Note: This piece originally ran on Patch June 10, 2011. We are rerunning it, with some minor updates, in light of the recent shake-up with the Washington Capitals' coaching staff.
In late November 2011, head coach Bruce Boudreau and assistant coach Bob Woods were both released from the team and within days hired by the Anaheim Ducks. Dean Evason and Blaine Forsythe, the Capitals' other two assistant coaches, were retained under new head coach, Dale Hunter. Additionally, Jim Johnson was hired as a new assistant coach under Hunter, replacing Woods.
Not too many residents of the Mount Vernon area have a Wikipedia page dedicated solely to them. But then again, not too many local residents are a former National Hockey League (NHL) player and a current Washington Capital’s Assistant Coach. Dean Evason holds both distinctions.
Dean, and his wife of 25 years, Sherri, with whom he shares the exact same day of birth and year, both hail originally from Manitoba, Canada. They have three kids—Bryce, 21 (Mount Vernon HS grad and in his final year at Christopher Newport University), Brianne, 19 (Mount Vernon HS grad as well and in her second year at Virginia Commonwealth University), Brooke, 10 (current sixth grader at Washington Mill ES who, notably, considering her Canadian lineage, was born on the 4th of July)—and a lovable and lumpy chocolate Lab named Gus. (Forgot to ask why Gus is the only kid that didn’t get a “B” name…next time).
On a recent balmy evening over a sweaty glass of pinot grigio, I conversed with Dean (Sherri, Brooke and Gus participated too) on the back deck of their Mount Vernon home for a bit of a “faceoff”, if you will…
Being from Canada, were you born with a hockey stick in your hand? How old were you when you started playing? Probably started skating when I was maybe 3 or 4. I started playing organized hockey when I was maybe 5. My dad always made a hockey rink in our backyard so there was accessibility to skating all the time. And everybody played. We played on the street, in the backyard, we played in the hallways. Recess you played hockey, after school you played hockey, before school you played hockey. We always found ways to play. My mom always tells the story of when my brother and I were alone and took the china out of the china cabinet and took the glass out and turned it upside down and used it as a net. (Sherri chimed in, “Any other parent would have killed them, she thought it was a great idea.”)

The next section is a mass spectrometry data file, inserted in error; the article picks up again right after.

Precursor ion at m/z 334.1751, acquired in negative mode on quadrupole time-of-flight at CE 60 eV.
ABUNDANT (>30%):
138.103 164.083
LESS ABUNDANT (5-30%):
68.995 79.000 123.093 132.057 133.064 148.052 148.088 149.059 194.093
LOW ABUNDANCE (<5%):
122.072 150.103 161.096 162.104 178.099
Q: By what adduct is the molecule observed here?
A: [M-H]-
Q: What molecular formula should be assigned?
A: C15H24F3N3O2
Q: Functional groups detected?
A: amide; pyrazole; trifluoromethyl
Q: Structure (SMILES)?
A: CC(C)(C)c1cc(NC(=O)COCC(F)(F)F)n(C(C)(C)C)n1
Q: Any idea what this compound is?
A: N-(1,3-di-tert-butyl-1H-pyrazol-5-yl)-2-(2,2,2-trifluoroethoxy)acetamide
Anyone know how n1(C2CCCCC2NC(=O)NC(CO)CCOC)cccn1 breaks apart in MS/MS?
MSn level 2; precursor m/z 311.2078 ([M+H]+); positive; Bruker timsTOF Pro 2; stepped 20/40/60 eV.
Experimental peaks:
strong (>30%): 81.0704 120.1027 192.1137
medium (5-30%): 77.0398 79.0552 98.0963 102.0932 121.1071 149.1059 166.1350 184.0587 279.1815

Did your parents play hockey too? My dad played junior hockey growing up. Then he played a year in Wembley, England. Could have played semi-pro as the story goes but his father left and he had to come home as the oldest child. He had to look after his 5 siblings and his mom and get a job. My mom was a farmer (Sherri added, “An armchair athlete”). She was more the mental, the driving force, gave us the drive to play. My dad was more athletic and my mom was more the intense, mentally strong. But no, she wasn’t an athlete at all.
Growing up, who was your favorite hockey team and player? Philadelphia, which I hate now. Bobby Clarke, he at that time was the captain of their team but the reason I liked him was that he was born in the same hometown as I was born in…Flin Flon, Manitoba so there was a connection there. I liked the way that he played. He was really kind of a gritty, hard-nosed player. Offensive and defensive (chuckling), he was a little bit of a dirty player. But no I just liked the way he played and Philadelphia was kind of the Broadstreet Bullies at the time.